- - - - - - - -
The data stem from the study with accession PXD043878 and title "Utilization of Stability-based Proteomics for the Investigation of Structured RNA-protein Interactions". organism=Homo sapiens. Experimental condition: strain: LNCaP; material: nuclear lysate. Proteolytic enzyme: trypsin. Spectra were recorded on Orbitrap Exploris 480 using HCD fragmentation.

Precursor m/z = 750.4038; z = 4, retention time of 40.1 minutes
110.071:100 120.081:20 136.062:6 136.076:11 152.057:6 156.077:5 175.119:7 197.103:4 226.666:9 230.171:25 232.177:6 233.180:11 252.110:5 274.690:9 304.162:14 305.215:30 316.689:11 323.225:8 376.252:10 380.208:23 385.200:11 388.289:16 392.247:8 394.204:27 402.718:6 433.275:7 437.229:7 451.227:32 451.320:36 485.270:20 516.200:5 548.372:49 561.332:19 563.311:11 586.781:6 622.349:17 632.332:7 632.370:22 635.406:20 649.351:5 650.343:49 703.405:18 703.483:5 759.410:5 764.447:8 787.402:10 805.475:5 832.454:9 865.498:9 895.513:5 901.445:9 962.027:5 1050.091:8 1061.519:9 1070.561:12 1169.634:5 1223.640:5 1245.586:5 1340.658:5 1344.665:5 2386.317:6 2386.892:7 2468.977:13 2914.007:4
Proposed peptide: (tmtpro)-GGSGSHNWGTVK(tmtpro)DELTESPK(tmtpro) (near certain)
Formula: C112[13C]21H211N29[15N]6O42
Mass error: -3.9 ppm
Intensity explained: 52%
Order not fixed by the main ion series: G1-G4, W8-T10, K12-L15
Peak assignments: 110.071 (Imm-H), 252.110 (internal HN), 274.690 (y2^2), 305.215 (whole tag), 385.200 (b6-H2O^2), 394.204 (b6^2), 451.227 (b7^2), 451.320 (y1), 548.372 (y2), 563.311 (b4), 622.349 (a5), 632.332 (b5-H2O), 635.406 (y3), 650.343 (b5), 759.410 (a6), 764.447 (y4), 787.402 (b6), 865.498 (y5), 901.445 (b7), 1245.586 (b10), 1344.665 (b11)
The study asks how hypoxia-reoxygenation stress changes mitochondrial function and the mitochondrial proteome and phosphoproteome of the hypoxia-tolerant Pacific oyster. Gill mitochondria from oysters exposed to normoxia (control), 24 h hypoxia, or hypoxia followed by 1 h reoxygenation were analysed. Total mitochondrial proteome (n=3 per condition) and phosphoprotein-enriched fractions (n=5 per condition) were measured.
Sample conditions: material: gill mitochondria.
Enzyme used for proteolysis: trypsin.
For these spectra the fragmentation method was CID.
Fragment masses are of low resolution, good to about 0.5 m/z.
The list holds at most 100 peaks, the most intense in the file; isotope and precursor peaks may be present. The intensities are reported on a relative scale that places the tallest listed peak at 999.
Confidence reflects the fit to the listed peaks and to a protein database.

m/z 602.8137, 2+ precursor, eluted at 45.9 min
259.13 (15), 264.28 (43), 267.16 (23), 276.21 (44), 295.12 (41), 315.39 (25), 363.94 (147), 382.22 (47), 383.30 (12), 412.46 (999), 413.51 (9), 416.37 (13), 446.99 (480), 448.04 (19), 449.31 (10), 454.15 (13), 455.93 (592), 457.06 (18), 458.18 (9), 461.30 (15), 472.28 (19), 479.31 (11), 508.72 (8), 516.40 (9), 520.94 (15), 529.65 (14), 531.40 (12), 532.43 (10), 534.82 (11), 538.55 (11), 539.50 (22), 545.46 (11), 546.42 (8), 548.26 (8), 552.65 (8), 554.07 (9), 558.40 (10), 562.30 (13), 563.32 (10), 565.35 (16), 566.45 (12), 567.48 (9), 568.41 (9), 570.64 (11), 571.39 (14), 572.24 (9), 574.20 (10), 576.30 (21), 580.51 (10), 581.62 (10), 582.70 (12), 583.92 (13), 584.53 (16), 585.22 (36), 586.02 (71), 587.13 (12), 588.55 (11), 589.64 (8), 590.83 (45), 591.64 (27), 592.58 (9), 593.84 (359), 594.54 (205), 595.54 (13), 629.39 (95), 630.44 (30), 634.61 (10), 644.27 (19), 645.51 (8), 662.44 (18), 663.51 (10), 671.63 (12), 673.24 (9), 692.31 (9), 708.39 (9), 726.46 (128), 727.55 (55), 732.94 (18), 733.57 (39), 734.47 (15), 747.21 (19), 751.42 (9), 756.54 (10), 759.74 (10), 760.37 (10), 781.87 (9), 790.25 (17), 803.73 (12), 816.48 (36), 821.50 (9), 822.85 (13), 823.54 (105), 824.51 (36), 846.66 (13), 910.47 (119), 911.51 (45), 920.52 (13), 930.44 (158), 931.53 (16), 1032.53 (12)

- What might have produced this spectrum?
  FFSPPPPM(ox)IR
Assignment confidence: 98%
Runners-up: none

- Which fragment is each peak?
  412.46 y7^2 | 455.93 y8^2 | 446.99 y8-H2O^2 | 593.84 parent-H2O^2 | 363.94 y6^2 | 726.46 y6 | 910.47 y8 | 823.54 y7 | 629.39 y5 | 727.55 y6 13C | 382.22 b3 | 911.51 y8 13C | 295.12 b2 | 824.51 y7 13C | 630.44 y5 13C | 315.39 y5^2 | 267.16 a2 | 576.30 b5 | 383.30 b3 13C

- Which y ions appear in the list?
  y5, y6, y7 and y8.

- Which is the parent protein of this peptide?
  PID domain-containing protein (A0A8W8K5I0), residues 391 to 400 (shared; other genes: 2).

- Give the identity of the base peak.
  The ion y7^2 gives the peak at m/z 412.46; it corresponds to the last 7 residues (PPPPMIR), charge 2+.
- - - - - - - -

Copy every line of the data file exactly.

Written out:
The data stem from the study with accession PXD043878 and title "Utilization of Stability-based Proteomics for the Investigation of Structured RNA-protein Interactions". organism=Homo sapiens. Experimental condition: strain: LNCaP; material: nuclear lysate. Proteolytic enzyme: trypsin. Spectra were recorded on Orbitrap Exploris 480 using HCD fragmentation.

Precursor m/z = 750.4038; z = 4, retention time of 40.1 minutes
110.071:100 120.081:20 136.062:6 136.076:11 152.057:6 156.077:5 175.119:7 197.103:4 226.666:9 230.171:25 232.177:6 233.180:11 252.110:5 274.690:9 304.162:14 305.215:30 316.689:11 323.225:8 376.252:10 380.208:23 385.200:11 388.289:16 392.247:8 394.204:27 402.718:6 433.275:7 437.229:7 451.227:32 451.320:36 485.270:20 516.200:5 548.372:49 561.332:19 563.311:11 586.781:6 622.349:17 632.332:7 632.370:22 635.406:20 649.351:5 650.343:49 703.405:18 703.483:5 759.410:5 764.447:8 787.402:10 805.475:5 832.454:9 865.498:9 895.513:5 901.445:9 962.027:5 1050.091:8 1061.519:9 1070.561:12 1169.634:5 1223.640:5 1245.586:5 1340.658:5 1344.665:5 2386.317:6 2386.892:7 2468.977:13 2914.007:4
Proposed peptide: (tmtpro)-GGSGSHNWGTVK(tmtpro)DELTESPK(tmtpro) (near certain)
Formula: C112[13C]21H211N29[15N]6O42
Mass error: -3.9 ppm
Intensity explained: 52%
Order not fixed by the main ion series: G1-G4, W8-T10, K12-L15
Peak assignments: 110.071 (Imm-H), 252.110 (internal HN), 274.690 (y2^2), 305.215 (whole tag), 385.200 (b6-H2O^2), 394.204 (b6^2), 451.227 (b7^2), 451.320 (y1), 548.372 (y2), 563.311 (b4), 622.349 (a5), 632.332 (b5-H2O), 635.406 (y3), 650.343 (b5), 759.410 (a6), 764.447 (y4), 787.402 (b6), 865.498 (y5), 901.445 (b7), 1245.586 (b10), 1344.665 (b11)
The study asks how hypoxia-reoxygenation stress changes mitochondrial function and the mitochondrial proteome and phosphoproteome of the hypoxia-tolerant Pacific oyster. Gill mitochondria from oysters exposed to normoxia (control), 24 h hypoxia, or hypoxia followed by 1 h reoxygenation were analysed. Total mitochondrial proteome (n=3 per condition) and phosphoprotein-enriched fractions (n=5 per condition) were measured.
Sample conditions: material: gill mitochondria.
Enzyme used for proteolysis: trypsin.
For these spectra the fragmentation method was CID.
Fragment masses are of low resolution, good to about 0.5 m/z.
The list holds at most 100 peaks, the most intense in the file; isotope and precursor peaks may be present. The intensities are reported on a relative scale that places the tallest listed peak at 999.
Confidence reflects the fit to the listed peaks and to a protein database.

m/z 602.8137, 2+ precursor, eluted at 45.9 min
259.13 (15), 264.28 (43), 267.16 (23), 276.21 (44), 295.12 (41), 315.39 (25), 363.94 (147), 382.22 (47), 383.30 (12), 412.46 (999), 413.51 (9), 416.37 (13), 446.99 (480), 448.04 (19), 449.31 (10), 454.15 (13), 455.93 (592), 457.06 (18), 458.18 (9), 461.30 (15), 472.28 (19), 479.31 (11), 508.72 (8), 516.40 (9), 520.94 (15), 529.65 (14), 531.40 (12), 532.43 (10), 534.82 (11), 538.55 (11), 539.50 (22), 545.46 (11), 546.42 (8), 548.26 (8), 552.65 (8), 554.07 (9), 558.40 (10), 562.30 (13), 563.32 (10), 565.35 (16), 566.45 (12), 567.48 (9), 568.41 (9), 570.64 (11), 571.39 (14), 572.24 (9), 574.20 (10), 576.30 (21), 580.51 (10), 581.62 (10), 582.70 (12), 583.92 (13), 584.53 (16), 585.22 (36), 586.02 (71), 587.13 (12), 588.55 (11), 589.64 (8), 590.83 (45), 591.64 (27), 592.58 (9), 593.84 (359), 594.54 (205), 595.54 (13), 629.39 (95), 630.44 (30), 634.61 (10), 644.27 (19), 645.51 (8), 662.44 (18), 663.51 (10), 671.63 (12), 673.24 (9), 692.31 (9), 708.39 (9), 726.46 (128), 727.55 (55), 732.94 (18), 733.57 (39), 734.47 (15), 747.21 (19), 751.42 (9), 756.54 (10), 759.74 (10), 760.37 (10), 781.87 (9), 790.25 (17), 803.73 (12), 816.48 (36), 821.50 (9), 822.85 (13), 823.54 (105), 824.51 (36), 846.66 (13), 910.47 (119), 911.51 (45), 920.52 (13), 930.44 (158), 931.53 (16), 1032.53 (12)

- What might have produced this spectrum?
  FFSPPPPM(ox)IR
Assignment confidence: 98%
Runners-up: none

- Which fragment is each peak?
  412.46 y7^2 | 455.93 y8^2 | 446.99 y8-H2O^2 | 593.84 parent-H2O^2 | 363.94 y6^2 | 726.46 y6 | 910.47 y8 | 823.54 y7 | 629.39 y5 | 727.55 y6 13C | 382.22 b3 | 911.51 y8 13C | 295.12 b2 | 824.51 y7 13C | 630.44 y5 13C | 315.39 y5^2 | 267.16 a2 | 576.30 b5 | 383.30 b3 13C

- Which y ions appear in the list?
  y5, y6, y7 and y8.

- Which is the parent protein of this peptide?
  PID domain-containing protein (A0A8W8K5I0), residues 391 to 400 (shared; other genes: 2).

- Give the identity of the base peak.
  The ion y7^2 gives the peak at m/z 412.46; it corresponds to the last 7 residues (PPPPMIR), charge 2+.